The Treaty on Social Security will mutually exempt certain individuals of the other country from the payment of certain social insurance premiums.
The Circular will mutually exempt certain individuals from the payment of various social insurance premiums.
As of January 1, 2017, Canadians who are dispatched by Canadian companies to work in the territory of China, or who are self-employed, or staff working on vessels and aircraft, or government employees, could be exempt from the payment of the endowment insurance premiums in China.
On September 30, 2015, China and Switzerland reached a Bilateral Social Security Treaty. This Treaty provides that when an employee of an enterprise of either country is dispatched to work in the other country, that employee and the corresponding enterprise will not need to pay mandatory social security insurance premiums, including pension insurance premiums, in […]
The Scandinavian countries of Norway, Denmark and Sweden are vital to the global economy. Combined, they employ more than 13 million people and all three are ranked in the top 35 countries with the highest GDP. Despite the similarities though, when it comes to employment law, there are very important distinctions to consider. As such, […]
I’ve been in Brussels for a few months now and my stay here is about to end, though it has been a priceless opportunity. The experience I have gained will certainly follow me wherever I go. With L&E Global, I had the opportunity to work on numerous international files across several jurisdictions, namely: Denmark, Norway, […]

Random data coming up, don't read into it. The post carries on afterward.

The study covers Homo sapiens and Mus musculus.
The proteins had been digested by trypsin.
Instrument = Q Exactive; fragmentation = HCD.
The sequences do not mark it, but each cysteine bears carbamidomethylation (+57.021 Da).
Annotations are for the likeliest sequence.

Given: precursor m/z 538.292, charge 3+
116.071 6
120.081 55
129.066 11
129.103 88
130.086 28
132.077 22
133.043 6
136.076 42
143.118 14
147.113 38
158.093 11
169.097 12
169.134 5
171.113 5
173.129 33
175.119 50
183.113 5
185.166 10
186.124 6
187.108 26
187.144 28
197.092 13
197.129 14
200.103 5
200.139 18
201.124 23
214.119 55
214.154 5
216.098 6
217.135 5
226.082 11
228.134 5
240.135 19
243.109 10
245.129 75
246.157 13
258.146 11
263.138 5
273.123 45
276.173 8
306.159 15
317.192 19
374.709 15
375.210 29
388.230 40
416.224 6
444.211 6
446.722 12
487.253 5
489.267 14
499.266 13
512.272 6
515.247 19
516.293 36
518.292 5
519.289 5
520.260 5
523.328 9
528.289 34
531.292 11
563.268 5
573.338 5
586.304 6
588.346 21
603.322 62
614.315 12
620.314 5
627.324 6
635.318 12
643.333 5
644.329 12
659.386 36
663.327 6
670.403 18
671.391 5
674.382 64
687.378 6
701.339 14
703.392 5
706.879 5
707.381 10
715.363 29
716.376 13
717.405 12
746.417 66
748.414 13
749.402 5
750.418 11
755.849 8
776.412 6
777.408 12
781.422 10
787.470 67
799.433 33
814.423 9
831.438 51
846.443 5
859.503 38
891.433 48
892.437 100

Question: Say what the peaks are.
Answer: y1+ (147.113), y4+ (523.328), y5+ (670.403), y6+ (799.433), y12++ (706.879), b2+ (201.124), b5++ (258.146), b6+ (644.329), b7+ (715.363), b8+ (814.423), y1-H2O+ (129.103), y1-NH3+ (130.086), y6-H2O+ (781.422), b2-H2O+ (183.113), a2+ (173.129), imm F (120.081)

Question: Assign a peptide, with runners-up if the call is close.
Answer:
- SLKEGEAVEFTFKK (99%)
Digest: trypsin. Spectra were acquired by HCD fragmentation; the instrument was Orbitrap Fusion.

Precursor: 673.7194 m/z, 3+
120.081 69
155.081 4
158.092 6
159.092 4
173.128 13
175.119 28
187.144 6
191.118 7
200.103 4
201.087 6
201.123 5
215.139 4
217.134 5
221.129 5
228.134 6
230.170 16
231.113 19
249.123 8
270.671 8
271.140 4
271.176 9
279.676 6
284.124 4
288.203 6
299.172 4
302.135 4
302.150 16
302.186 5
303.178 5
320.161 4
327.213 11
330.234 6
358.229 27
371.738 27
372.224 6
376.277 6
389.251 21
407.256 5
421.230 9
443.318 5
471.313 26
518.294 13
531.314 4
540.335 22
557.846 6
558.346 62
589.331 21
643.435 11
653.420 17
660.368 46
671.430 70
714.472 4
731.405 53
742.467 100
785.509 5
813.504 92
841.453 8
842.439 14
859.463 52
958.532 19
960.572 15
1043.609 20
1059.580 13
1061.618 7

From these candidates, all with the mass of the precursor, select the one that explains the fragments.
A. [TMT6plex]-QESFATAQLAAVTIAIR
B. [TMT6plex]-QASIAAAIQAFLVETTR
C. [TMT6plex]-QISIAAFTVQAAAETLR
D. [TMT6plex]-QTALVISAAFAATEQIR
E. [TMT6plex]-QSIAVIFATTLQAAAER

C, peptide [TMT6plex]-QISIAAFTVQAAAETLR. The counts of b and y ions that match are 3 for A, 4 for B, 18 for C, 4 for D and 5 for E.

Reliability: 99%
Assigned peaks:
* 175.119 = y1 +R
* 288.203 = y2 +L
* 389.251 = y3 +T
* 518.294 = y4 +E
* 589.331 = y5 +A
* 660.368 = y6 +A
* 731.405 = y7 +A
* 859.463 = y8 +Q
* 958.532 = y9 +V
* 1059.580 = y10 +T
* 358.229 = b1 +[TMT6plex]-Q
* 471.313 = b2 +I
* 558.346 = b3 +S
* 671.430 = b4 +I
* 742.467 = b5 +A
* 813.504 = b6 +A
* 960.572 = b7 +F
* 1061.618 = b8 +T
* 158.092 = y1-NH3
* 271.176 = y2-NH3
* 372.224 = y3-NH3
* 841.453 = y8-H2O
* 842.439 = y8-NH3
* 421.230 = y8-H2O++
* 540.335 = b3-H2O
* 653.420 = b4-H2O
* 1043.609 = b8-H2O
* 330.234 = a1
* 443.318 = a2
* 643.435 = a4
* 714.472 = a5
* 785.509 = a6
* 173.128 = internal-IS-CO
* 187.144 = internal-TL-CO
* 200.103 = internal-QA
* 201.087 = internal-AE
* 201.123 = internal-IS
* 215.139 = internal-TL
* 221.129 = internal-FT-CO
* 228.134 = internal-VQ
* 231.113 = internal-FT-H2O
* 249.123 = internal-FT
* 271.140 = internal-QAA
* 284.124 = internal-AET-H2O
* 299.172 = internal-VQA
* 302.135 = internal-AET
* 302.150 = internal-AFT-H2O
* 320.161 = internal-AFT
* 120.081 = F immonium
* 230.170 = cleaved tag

The European Union’s Youth Employment Initiative 2013 (YEI), launched to address the occupational challenges of young adults, is moving forward. The YEI is designed to allow the Member States to improve their policies by providing additional funding to fight youth unemployment, which has risen to unprecedented levels – the unemployment rates for young people in […]
A recent study released by the European Foundation for the Improvement of Living and Working Conditions, revealed that weekly working time throughout the European Union remained steady at 38.1 hours in 2013 (the same as in 2012).1 The study also exposed significant differences in regards to paid annual leave among the Member States. In an […]
The Irish low-fare airline Ryanair’s employment practices were recently challenged by the Norwegian courts. On 20 June 2014, the Appeals Selection Committee of the Supreme Court of Norway unanimously rejected an appeal from Ryanair, claiming that an unfair dismissal lawsuit against Ryanair must be tried in Ireland, where the company is registered, and not in Norway, where the plaintiff lives and was located when she was dismissed. The ruling may have repercussions for Ryanair’s operations in Europe. It is also a reminder to other European employers that the contractual freedom may be limited in cross border employment relationships, with regard to the jurisdiction of national courts and choice of national employment law.
50,3% of the Swiss population voted “yes” to the Initiative against “mass immigration”, with almost 6 out of 10 Swiss citizens taking part in the referendum. The Initiative also states that “all opposite international treaties must be reviewed within 3 years of the vote” and that is where the debate actually lies, since it means that the Free Movement of Persons Agreement in itself shall be reviewed and most likely reconsidered.